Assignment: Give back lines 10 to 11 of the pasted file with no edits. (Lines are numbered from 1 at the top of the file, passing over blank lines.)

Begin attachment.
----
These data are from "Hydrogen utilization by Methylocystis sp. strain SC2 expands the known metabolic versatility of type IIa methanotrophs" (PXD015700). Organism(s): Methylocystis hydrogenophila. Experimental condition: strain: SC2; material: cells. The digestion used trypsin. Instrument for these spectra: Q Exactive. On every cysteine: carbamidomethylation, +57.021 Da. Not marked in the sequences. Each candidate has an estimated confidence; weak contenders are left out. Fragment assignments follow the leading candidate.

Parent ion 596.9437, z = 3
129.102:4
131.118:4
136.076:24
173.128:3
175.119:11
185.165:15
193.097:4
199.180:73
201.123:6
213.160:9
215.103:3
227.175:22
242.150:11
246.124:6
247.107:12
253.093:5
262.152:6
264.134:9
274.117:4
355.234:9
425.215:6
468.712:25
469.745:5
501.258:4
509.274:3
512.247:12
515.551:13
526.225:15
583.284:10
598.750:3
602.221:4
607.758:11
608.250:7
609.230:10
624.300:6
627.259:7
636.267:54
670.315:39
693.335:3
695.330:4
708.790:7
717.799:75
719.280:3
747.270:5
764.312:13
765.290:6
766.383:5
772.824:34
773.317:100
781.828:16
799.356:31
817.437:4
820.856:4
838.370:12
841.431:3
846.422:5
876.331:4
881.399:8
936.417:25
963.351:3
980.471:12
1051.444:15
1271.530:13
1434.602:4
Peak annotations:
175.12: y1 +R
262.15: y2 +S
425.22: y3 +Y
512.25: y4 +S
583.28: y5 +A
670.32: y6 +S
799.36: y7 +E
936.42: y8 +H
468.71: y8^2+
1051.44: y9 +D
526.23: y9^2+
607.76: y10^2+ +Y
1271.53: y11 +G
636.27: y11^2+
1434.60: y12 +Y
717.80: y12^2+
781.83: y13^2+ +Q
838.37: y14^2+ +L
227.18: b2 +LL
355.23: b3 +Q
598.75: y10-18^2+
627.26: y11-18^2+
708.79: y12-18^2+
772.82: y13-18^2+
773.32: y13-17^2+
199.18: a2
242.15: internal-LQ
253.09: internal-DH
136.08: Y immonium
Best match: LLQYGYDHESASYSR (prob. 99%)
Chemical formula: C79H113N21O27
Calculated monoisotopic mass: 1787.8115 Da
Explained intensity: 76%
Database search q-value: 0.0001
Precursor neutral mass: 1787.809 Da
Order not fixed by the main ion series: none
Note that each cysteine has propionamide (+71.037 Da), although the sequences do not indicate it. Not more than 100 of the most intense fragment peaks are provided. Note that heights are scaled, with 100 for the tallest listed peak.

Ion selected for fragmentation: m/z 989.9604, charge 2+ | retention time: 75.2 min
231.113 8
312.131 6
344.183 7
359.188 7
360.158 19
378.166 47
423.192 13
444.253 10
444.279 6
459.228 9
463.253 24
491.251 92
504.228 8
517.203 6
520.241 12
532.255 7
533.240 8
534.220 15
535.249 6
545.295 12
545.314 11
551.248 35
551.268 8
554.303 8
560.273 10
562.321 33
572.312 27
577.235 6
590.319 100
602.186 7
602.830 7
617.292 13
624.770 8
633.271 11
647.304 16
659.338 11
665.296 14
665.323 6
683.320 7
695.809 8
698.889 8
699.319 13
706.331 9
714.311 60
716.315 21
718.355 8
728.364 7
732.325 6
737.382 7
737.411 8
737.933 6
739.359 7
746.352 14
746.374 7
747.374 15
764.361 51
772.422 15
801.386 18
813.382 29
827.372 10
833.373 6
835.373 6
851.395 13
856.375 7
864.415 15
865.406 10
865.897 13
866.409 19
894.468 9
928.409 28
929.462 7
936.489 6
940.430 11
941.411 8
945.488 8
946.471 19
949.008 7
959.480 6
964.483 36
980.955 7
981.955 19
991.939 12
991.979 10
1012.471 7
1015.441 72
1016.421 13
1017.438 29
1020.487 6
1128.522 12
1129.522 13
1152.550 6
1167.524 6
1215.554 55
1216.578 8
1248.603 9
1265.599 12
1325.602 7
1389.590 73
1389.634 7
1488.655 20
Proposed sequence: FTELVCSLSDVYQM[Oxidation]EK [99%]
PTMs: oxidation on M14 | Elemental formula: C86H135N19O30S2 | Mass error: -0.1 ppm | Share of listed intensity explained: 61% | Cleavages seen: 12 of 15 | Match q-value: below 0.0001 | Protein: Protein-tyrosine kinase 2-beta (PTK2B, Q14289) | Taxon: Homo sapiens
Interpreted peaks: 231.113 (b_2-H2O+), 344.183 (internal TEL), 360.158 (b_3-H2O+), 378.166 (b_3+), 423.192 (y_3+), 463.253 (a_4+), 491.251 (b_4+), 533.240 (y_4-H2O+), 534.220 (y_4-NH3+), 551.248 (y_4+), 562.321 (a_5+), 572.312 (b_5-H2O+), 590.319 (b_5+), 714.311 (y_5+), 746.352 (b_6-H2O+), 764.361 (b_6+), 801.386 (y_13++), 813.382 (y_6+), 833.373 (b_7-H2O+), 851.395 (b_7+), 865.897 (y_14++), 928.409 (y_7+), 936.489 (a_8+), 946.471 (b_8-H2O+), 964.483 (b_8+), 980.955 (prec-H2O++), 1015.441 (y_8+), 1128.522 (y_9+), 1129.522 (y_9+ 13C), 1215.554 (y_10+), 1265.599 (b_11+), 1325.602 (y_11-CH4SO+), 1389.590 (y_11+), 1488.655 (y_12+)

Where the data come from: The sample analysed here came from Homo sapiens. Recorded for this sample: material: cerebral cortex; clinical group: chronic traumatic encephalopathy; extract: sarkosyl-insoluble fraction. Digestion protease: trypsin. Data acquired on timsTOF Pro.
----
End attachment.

199.180:73
201.123:6